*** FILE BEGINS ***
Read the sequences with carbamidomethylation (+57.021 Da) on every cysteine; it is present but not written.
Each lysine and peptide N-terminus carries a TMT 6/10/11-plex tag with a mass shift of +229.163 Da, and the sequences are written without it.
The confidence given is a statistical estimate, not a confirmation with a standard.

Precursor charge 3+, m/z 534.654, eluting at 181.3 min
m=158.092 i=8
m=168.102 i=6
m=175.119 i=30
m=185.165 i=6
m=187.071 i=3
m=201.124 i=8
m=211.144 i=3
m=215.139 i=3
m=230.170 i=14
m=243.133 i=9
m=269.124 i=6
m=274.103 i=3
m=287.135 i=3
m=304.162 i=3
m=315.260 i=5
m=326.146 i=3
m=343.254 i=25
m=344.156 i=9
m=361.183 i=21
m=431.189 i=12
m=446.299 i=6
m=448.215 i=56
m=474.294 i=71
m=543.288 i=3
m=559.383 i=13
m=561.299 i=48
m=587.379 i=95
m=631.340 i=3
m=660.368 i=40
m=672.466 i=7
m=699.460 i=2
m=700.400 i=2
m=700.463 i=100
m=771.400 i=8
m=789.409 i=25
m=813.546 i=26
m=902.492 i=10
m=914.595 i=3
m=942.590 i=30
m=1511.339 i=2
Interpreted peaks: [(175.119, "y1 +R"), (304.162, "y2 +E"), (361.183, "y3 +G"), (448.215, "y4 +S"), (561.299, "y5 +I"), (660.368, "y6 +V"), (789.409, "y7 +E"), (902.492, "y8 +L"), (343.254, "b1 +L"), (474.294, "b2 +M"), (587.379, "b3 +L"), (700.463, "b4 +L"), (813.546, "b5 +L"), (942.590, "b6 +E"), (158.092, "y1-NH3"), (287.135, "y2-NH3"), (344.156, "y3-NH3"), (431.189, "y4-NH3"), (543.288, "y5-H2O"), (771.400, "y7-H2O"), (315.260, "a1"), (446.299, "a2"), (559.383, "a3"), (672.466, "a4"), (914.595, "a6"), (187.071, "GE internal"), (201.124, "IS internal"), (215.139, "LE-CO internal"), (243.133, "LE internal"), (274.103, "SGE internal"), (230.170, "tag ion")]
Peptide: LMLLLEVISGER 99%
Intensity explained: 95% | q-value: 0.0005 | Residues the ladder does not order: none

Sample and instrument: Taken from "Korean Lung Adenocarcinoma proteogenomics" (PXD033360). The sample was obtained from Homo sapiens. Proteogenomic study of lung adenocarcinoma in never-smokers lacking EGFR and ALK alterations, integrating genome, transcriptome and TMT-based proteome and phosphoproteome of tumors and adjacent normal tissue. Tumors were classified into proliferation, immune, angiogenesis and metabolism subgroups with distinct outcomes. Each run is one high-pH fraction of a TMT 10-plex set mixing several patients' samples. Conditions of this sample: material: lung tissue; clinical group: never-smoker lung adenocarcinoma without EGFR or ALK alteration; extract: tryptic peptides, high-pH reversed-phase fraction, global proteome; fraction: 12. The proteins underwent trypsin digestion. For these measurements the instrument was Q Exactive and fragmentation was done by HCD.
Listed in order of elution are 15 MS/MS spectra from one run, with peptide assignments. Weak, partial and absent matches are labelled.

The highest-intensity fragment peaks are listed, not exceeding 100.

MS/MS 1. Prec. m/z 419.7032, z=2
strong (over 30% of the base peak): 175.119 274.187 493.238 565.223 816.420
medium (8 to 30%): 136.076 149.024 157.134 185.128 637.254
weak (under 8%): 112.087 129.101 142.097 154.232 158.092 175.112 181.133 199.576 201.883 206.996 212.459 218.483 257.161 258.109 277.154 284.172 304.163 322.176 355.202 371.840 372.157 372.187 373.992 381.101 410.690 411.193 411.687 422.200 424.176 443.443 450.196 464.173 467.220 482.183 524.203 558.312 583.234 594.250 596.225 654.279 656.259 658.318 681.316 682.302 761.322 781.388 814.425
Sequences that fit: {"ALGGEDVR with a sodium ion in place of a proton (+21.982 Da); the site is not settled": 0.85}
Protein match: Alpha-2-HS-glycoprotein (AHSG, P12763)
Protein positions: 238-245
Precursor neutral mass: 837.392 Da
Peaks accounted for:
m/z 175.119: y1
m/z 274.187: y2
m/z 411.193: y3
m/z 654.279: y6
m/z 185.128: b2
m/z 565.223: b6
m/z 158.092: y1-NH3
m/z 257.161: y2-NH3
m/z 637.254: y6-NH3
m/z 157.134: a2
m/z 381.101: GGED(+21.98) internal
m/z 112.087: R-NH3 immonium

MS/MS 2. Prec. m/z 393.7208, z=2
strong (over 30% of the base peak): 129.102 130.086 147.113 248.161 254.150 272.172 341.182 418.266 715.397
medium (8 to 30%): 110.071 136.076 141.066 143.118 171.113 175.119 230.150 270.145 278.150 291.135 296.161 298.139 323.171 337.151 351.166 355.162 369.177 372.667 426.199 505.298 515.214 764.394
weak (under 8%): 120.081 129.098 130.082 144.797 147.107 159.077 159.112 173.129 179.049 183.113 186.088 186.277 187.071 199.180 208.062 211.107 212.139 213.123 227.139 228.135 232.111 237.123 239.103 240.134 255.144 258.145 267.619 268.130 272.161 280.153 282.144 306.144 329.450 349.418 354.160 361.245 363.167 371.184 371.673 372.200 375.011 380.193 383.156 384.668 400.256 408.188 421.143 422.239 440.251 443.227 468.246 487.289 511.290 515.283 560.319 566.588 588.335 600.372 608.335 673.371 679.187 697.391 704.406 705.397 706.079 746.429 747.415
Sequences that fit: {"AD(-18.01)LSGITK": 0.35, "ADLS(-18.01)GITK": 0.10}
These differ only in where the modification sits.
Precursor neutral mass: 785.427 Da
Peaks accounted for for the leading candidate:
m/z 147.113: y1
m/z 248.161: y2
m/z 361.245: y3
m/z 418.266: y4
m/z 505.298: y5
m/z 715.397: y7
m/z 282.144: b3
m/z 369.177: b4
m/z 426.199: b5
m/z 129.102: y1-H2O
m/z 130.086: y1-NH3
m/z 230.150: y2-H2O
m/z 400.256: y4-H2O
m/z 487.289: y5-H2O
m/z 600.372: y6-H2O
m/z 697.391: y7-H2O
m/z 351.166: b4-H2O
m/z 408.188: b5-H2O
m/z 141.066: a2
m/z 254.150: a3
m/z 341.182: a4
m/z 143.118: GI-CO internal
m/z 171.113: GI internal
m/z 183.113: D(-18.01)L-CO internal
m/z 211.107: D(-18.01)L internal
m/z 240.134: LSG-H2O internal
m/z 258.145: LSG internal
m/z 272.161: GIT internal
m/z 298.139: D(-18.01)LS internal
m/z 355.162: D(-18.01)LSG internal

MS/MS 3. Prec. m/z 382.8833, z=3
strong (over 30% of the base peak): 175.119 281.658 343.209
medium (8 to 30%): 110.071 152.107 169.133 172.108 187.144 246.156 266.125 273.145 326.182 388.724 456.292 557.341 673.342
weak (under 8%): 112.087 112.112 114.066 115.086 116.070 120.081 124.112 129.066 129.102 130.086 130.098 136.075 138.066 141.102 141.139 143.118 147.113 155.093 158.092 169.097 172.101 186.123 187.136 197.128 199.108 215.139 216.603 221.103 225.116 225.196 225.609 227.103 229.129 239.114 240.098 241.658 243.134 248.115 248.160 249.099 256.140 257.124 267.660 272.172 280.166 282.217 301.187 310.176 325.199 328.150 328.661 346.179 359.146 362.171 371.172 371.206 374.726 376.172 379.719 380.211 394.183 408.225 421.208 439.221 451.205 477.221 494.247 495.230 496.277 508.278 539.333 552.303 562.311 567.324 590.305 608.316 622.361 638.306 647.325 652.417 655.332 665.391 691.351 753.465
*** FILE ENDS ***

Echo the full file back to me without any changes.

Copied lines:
Read the sequences with carbamidomethylation (+57.021 Da) on every cysteine; it is present but not written.
Each lysine and peptide N-terminus carries a TMT 6/10/11-plex tag with a mass shift of +229.163 Da, and the sequences are written without it.
The confidence given is a statistical estimate, not a confirmation with a standard.

Precursor charge 3+, m/z 534.654, eluting at 181.3 min
m=158.092 i=8
m=168.102 i=6
m=175.119 i=30
m=185.165 i=6
m=187.071 i=3
m=201.124 i=8
m=211.144 i=3
m=215.139 i=3
m=230.170 i=14
m=243.133 i=9
m=269.124 i=6
m=274.103 i=3
m=287.135 i=3
m=304.162 i=3
m=315.260 i=5
m=326.146 i=3
m=343.254 i=25
m=344.156 i=9
m=361.183 i=21
m=431.189 i=12
m=446.299 i=6
m=448.215 i=56
m=474.294 i=71
m=543.288 i=3
m=559.383 i=13
m=561.299 i=48
m=587.379 i=95
m=631.340 i=3
m=660.368 i=40
m=672.466 i=7
m=699.460 i=2
m=700.400 i=2
m=700.463 i=100
m=771.400 i=8
m=789.409 i=25
m=813.546 i=26
m=902.492 i=10
m=914.595 i=3
m=942.590 i=30
m=1511.339 i=2
Interpreted peaks: [(175.119, "y1 +R"), (304.162, "y2 +E"), (361.183, "y3 +G"), (448.215, "y4 +S"), (561.299, "y5 +I"), (660.368, "y6 +V"), (789.409, "y7 +E"), (902.492, "y8 +L"), (343.254, "b1 +L"), (474.294, "b2 +M"), (587.379, "b3 +L"), (700.463, "b4 +L"), (813.546, "b5 +L"), (942.590, "b6 +E"), (158.092, "y1-NH3"), (287.135, "y2-NH3"), (344.156, "y3-NH3"), (431.189, "y4-NH3"), (543.288, "y5-H2O"), (771.400, "y7-H2O"), (315.260, "a1"), (446.299, "a2"), (559.383, "a3"), (672.466, "a4"), (914.595, "a6"), (187.071, "GE internal"), (201.124, "IS internal"), (215.139, "LE-CO internal"), (243.133, "LE internal"), (274.103, "SGE internal"), (230.170, "tag ion")]
Peptide: LMLLLEVISGER 99%
Intensity explained: 95% | q-value: 0.0005 | Residues the ladder does not order: none

Sample and instrument: Taken from "Korean Lung Adenocarcinoma proteogenomics" (PXD033360). The sample was obtained from Homo sapiens. Proteogenomic study of lung adenocarcinoma in never-smokers lacking EGFR and ALK alterations, integrating genome, transcriptome and TMT-based proteome and phosphoproteome of tumors and adjacent normal tissue. Tumors were classified into proliferation, immune, angiogenesis and metabolism subgroups with distinct outcomes. Each run is one high-pH fraction of a TMT 10-plex set mixing several patients' samples. Conditions of this sample: material: lung tissue; clinical group: never-smoker lung adenocarcinoma without EGFR or ALK alteration; extract: tryptic peptides, high-pH reversed-phase fraction, global proteome; fraction: 12. The proteins underwent trypsin digestion. For these measurements the instrument was Q Exactive and fragmentation was done by HCD.
Listed in order of elution are 15 MS/MS spectra from one run, with peptide assignments. Weak, partial and absent matches are labelled.

The highest-intensity fragment peaks are listed, not exceeding 100.

MS/MS 1. Prec. m/z 419.7032, z=2
strong (over 30% of the base peak): 175.119 274.187 493.238 565.223 816.420
medium (8 to 30%): 136.076 149.024 157.134 185.128 637.254
weak (under 8%): 112.087 129.101 142.097 154.232 158.092 175.112 181.133 199.576 201.883 206.996 212.459 218.483 257.161 258.109 277.154 284.172 304.163 322.176 355.202 371.840 372.157 372.187 373.992 381.101 410.690 411.193 411.687 422.200 424.176 443.443 450.196 464.173 467.220 482.183 524.203 558.312 583.234 594.250 596.225 654.279 656.259 658.318 681.316 682.302 761.322 781.388 814.425
Sequences that fit: {"ALGGEDVR with a sodium ion in place of a proton (+21.982 Da); the site is not settled": 0.85}
Protein match: Alpha-2-HS-glycoprotein (AHSG, P12763)
Protein positions: 238-245
Precursor neutral mass: 837.392 Da
Peaks accounted for:
m/z 175.119: y1
m/z 274.187: y2
m/z 411.193: y3
m/z 654.279: y6
m/z 185.128: b2
m/z 565.223: b6
m/z 158.092: y1-NH3
m/z 257.161: y2-NH3
m/z 637.254: y6-NH3
m/z 157.134: a2
m/z 381.101: GGED(+21.98) internal
m/z 112.087: R-NH3 immonium

MS/MS 2. Prec. m/z 393.7208, z=2
strong (over 30% of the base peak): 129.102 130.086 147.113 248.161 254.150 272.172 341.182 418.266 715.397
medium (8 to 30%): 110.071 136.076 141.066 143.118 171.113 175.119 230.150 270.145 278.150 291.135 296.161 298.139 323.171 337.151 351.166 355.162 369.177 372.667 426.199 505.298 515.214 764.394
weak (under 8%): 120.081 129.098 130.082 144.797 147.107 159.077 159.112 173.129 179.049 183.113 186.088 186.277 187.071 199.180 208.062 211.107 212.139 213.123 227.139 228.135 232.111 237.123 239.103 240.134 255.144 258.145 267.619 268.130 272.161 280.153 282.144 306.144 329.450 349.418 354.160 361.245 363.167 371.184 371.673 372.200 375.011 380.193 383.156 384.668 400.256 408.188 421.143 422.239 440.251 443.227 468.246 487.289 511.290 515.283 560.319 566.588 588.335 600.372 608.335 673.371 679.187 697.391 704.406 705.397 706.079 746.429 747.415
Sequences that fit: {"AD(-18.01)LSGITK": 0.35, "ADLS(-18.01)GITK": 0.10}
These differ only in where the modification sits.
Precursor neutral mass: 785.427 Da
Peaks accounted for for the leading candidate:
m/z 147.113: y1
m/z 248.161: y2
m/z 361.245: y3
m/z 418.266: y4
m/z 505.298: y5
m/z 715.397: y7
m/z 282.144: b3
m/z 369.177: b4
m/z 426.199: b5
m/z 129.102: y1-H2O
m/z 130.086: y1-NH3
m/z 230.150: y2-H2O
m/z 400.256: y4-H2O
m/z 487.289: y5-H2O
m/z 600.372: y6-H2O
m/z 697.391: y7-H2O
m/z 351.166: b4-H2O
m/z 408.188: b5-H2O
m/z 141.066: a2
m/z 254.150: a3
m/z 341.182: a4
m/z 143.118: GI-CO internal
m/z 171.113: GI internal
m/z 183.113: D(-18.01)L-CO internal
m/z 211.107: D(-18.01)L internal
m/z 240.134: LSG-H2O internal
m/z 258.145: LSG internal
m/z 272.161: GIT internal
m/z 298.139: D(-18.01)LS internal
m/z 355.162: D(-18.01)LSG internal

MS/MS 3. Prec. m/z 382.8833, z=3
strong (over 30% of the base peak): 175.119 281.658 343.209
medium (8 to 30%): 110.071 152.107 169.133 172.108 187.144 246.156 266.125 273.145 326.182 388.724 456.292 557.341 673.342
weak (under 8%): 112.087 112.112 114.066 115.086 116.070 120.081 124.112 129.066 129.102 130.086 130.098 136.075 138.066 141.102 141.139 143.118 147.113 155.093 158.092 169.097 172.101 186.123 187.136 197.128 199.108 215.139 216.603 221.103 225.116 225.196 225.609 227.103 229.129 239.114 240.098 241.658 243.134 248.115 248.160 249.099 256.140 257.124 267.660 272.172 280.166 282.217 301.187 310.176 325.199 328.150 328.661 346.179 359.146 362.171 371.172 371.206 374.726 376.172 379.719 380.211 394.183 408.225 421.208 439.221 451.205 477.221 494.247 495.230 496.277 508.278 539.333 552.303 562.311 567.324 590.305 608.316 622.361 638.306 647.325 652.417 655.332 665.391 691.351 753.465